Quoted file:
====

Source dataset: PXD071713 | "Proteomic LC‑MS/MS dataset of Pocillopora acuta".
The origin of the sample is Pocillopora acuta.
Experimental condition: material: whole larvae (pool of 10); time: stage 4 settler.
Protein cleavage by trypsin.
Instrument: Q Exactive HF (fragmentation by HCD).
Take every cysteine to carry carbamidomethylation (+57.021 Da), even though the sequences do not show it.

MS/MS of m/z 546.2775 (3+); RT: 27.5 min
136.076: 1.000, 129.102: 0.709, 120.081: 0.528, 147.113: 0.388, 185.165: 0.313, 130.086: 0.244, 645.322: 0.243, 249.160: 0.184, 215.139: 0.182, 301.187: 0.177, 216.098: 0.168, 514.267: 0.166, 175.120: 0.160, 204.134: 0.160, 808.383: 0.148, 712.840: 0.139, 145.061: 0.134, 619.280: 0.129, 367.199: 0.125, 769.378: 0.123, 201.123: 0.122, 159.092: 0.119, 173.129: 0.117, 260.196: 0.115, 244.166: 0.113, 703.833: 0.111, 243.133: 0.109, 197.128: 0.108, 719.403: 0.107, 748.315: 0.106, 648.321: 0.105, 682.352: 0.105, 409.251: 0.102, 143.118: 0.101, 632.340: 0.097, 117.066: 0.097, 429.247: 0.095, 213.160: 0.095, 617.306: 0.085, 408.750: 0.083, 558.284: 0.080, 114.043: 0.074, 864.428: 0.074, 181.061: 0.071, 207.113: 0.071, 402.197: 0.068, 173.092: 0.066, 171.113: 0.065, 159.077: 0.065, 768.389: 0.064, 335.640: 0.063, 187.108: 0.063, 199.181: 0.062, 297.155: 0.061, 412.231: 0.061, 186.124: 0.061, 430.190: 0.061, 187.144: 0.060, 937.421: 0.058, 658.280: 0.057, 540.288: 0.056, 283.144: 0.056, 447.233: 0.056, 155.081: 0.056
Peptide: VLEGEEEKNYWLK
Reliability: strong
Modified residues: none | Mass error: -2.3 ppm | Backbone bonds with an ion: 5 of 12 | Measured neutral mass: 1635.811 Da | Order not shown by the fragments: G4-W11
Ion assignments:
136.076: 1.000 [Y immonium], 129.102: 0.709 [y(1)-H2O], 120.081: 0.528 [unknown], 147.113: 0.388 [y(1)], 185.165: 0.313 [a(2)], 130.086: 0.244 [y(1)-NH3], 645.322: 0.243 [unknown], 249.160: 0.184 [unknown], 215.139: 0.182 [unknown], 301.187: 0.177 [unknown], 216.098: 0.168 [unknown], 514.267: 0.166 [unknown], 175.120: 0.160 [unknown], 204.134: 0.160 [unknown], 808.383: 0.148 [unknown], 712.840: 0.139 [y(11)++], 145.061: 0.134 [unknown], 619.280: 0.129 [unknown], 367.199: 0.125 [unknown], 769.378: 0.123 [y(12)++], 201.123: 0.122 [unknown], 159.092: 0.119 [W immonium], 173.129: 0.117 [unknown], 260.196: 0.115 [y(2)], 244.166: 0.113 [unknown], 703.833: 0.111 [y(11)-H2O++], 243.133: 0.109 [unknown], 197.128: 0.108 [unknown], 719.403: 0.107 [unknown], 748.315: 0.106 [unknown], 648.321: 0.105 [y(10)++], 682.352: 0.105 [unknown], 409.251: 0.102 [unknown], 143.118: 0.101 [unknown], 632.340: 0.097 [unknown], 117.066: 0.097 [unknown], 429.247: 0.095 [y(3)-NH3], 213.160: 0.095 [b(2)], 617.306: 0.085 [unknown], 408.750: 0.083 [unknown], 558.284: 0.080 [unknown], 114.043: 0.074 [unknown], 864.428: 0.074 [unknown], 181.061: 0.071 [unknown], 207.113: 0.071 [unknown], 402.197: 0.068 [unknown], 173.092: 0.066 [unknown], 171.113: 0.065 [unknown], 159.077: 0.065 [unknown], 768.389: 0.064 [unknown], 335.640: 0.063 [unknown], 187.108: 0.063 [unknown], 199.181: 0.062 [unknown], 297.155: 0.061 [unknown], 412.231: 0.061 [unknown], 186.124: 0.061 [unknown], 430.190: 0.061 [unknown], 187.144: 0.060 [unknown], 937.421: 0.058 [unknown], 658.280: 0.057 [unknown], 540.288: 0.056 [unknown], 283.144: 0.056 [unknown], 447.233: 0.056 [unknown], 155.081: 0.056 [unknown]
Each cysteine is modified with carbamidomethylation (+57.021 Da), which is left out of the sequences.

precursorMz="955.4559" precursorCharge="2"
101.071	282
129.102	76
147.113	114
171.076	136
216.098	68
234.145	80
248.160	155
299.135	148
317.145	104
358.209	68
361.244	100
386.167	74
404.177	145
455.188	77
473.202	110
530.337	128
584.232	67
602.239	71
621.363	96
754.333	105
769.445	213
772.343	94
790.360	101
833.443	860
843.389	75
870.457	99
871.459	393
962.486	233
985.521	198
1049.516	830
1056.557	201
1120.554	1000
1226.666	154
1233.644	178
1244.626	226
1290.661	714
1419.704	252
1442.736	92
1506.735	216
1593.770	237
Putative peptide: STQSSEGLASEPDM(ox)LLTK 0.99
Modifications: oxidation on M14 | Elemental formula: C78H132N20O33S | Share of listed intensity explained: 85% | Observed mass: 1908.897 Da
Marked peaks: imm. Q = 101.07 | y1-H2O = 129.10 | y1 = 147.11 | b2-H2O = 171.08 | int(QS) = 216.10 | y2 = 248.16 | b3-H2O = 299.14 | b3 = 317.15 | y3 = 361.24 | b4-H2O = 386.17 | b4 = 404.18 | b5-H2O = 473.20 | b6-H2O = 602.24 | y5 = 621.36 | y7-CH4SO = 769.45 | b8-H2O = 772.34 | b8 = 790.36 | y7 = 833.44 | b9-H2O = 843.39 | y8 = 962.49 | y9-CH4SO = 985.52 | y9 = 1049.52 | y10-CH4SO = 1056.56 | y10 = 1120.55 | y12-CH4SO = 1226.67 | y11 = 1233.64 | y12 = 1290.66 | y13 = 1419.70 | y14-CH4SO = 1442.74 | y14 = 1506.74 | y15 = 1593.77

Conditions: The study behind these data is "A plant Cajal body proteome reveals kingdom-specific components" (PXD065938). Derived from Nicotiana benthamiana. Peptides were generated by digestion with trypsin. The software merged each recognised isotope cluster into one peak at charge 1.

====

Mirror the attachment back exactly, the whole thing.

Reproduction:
Source dataset: PXD071713 | "Proteomic LC‑MS/MS dataset of Pocillopora acuta".
The origin of the sample is Pocillopora acuta.
Experimental condition: material: whole larvae (pool of 10); time: stage 4 settler.
Protein cleavage by trypsin.
Instrument: Q Exactive HF (fragmentation by HCD).
Take every cysteine to carry carbamidomethylation (+57.021 Da), even though the sequences do not show it.

MS/MS of m/z 546.2775 (3+); RT: 27.5 min
136.076: 1.000, 129.102: 0.709, 120.081: 0.528, 147.113: 0.388, 185.165: 0.313, 130.086: 0.244, 645.322: 0.243, 249.160: 0.184, 215.139: 0.182, 301.187: 0.177, 216.098: 0.168, 514.267: 0.166, 175.120: 0.160, 204.134: 0.160, 808.383: 0.148, 712.840: 0.139, 145.061: 0.134, 619.280: 0.129, 367.199: 0.125, 769.378: 0.123, 201.123: 0.122, 159.092: 0.119, 173.129: 0.117, 260.196: 0.115, 244.166: 0.113, 703.833: 0.111, 243.133: 0.109, 197.128: 0.108, 719.403: 0.107, 748.315: 0.106, 648.321: 0.105, 682.352: 0.105, 409.251: 0.102, 143.118: 0.101, 632.340: 0.097, 117.066: 0.097, 429.247: 0.095, 213.160: 0.095, 617.306: 0.085, 408.750: 0.083, 558.284: 0.080, 114.043: 0.074, 864.428: 0.074, 181.061: 0.071, 207.113: 0.071, 402.197: 0.068, 173.092: 0.066, 171.113: 0.065, 159.077: 0.065, 768.389: 0.064, 335.640: 0.063, 187.108: 0.063, 199.181: 0.062, 297.155: 0.061, 412.231: 0.061, 186.124: 0.061, 430.190: 0.061, 187.144: 0.060, 937.421: 0.058, 658.280: 0.057, 540.288: 0.056, 283.144: 0.056, 447.233: 0.056, 155.081: 0.056
Peptide: VLEGEEEKNYWLK
Reliability: strong
Modified residues: none | Mass error: -2.3 ppm | Backbone bonds with an ion: 5 of 12 | Measured neutral mass: 1635.811 Da | Order not shown by the fragments: G4-W11
Ion assignments:
136.076: 1.000 [Y immonium], 129.102: 0.709 [y(1)-H2O], 120.081: 0.528 [unknown], 147.113: 0.388 [y(1)], 185.165: 0.313 [a(2)], 130.086: 0.244 [y(1)-NH3], 645.322: 0.243 [unknown], 249.160: 0.184 [unknown], 215.139: 0.182 [unknown], 301.187: 0.177 [unknown], 216.098: 0.168 [unknown], 514.267: 0.166 [unknown], 175.120: 0.160 [unknown], 204.134: 0.160 [unknown], 808.383: 0.148 [unknown], 712.840: 0.139 [y(11)++], 145.061: 0.134 [unknown], 619.280: 0.129 [unknown], 367.199: 0.125 [unknown], 769.378: 0.123 [y(12)++], 201.123: 0.122 [unknown], 159.092: 0.119 [W immonium], 173.129: 0.117 [unknown], 260.196: 0.115 [y(2)], 244.166: 0.113 [unknown], 703.833: 0.111 [y(11)-H2O++], 243.133: 0.109 [unknown], 197.128: 0.108 [unknown], 719.403: 0.107 [unknown], 748.315: 0.106 [unknown], 648.321: 0.105 [y(10)++], 682.352: 0.105 [unknown], 409.251: 0.102 [unknown], 143.118: 0.101 [unknown], 632.340: 0.097 [unknown], 117.066: 0.097 [unknown], 429.247: 0.095 [y(3)-NH3], 213.160: 0.095 [b(2)], 617.306: 0.085 [unknown], 408.750: 0.083 [unknown], 558.284: 0.080 [unknown], 114.043: 0.074 [unknown], 864.428: 0.074 [unknown], 181.061: 0.071 [unknown], 207.113: 0.071 [unknown], 402.197: 0.068 [unknown], 173.092: 0.066 [unknown], 171.113: 0.065 [unknown], 159.077: 0.065 [unknown], 768.389: 0.064 [unknown], 335.640: 0.063 [unknown], 187.108: 0.063 [unknown], 199.181: 0.062 [unknown], 297.155: 0.061 [unknown], 412.231: 0.061 [unknown], 186.124: 0.061 [unknown], 430.190: 0.061 [unknown], 187.144: 0.060 [unknown], 937.421: 0.058 [unknown], 658.280: 0.057 [unknown], 540.288: 0.056 [unknown], 283.144: 0.056 [unknown], 447.233: 0.056 [unknown], 155.081: 0.056 [unknown]
Each cysteine is modified with carbamidomethylation (+57.021 Da), which is left out of the sequences.

precursorMz="955.4559" precursorCharge="2"
101.071	282
129.102	76
147.113	114
171.076	136
216.098	68
234.145	80
248.160	155
299.135	148
317.145	104
358.209	68
361.244	100
386.167	74
404.177	145
455.188	77
473.202	110
530.337	128
584.232	67
602.239	71
621.363	96
754.333	105
769.445	213
772.343	94
790.360	101
833.443	860
843.389	75
870.457	99
871.459	393
962.486	233
985.521	198
1049.516	830
1056.557	201
1120.554	1000
1226.666	154
1233.644	178
1244.626	226
1290.661	714
1419.704	252
1442.736	92
1506.735	216
1593.770	237
Putative peptide: STQSSEGLASEPDM(ox)LLTK 0.99
Modifications: oxidation on M14 | Elemental formula: C78H132N20O33S | Share of listed intensity explained: 85% | Observed mass: 1908.897 Da
Marked peaks: imm. Q = 101.07 | y1-H2O = 129.10 | y1 = 147.11 | b2-H2O = 171.08 | int(QS) = 216.10 | y2 = 248.16 | b3-H2O = 299.14 | b3 = 317.15 | y3 = 361.24 | b4-H2O = 386.17 | b4 = 404.18 | b5-H2O = 473.20 | b6-H2O = 602.24 | y5 = 621.36 | y7-CH4SO = 769.45 | b8-H2O = 772.34 | b8 = 790.36 | y7 = 833.44 | b9-H2O = 843.39 | y8 = 962.49 | y9-CH4SO = 985.52 | y9 = 1049.52 | y10-CH4SO = 1056.56 | y10 = 1120.55 | y12-CH4SO = 1226.67 | y11 = 1233.64 | y12 = 1290.66 | y13 = 1419.70 | y14-CH4SO = 1442.74 | y14 = 1506.74 | y15 = 1593.77

Conditions: The study behind these data is "A plant Cajal body proteome reveals kingdom-specific components" (PXD065938). Derived from Nicotiana benthamiana. Peptides were generated by digestion with trypsin. The software merged each recognised isotope cluster into one peak at charge 1.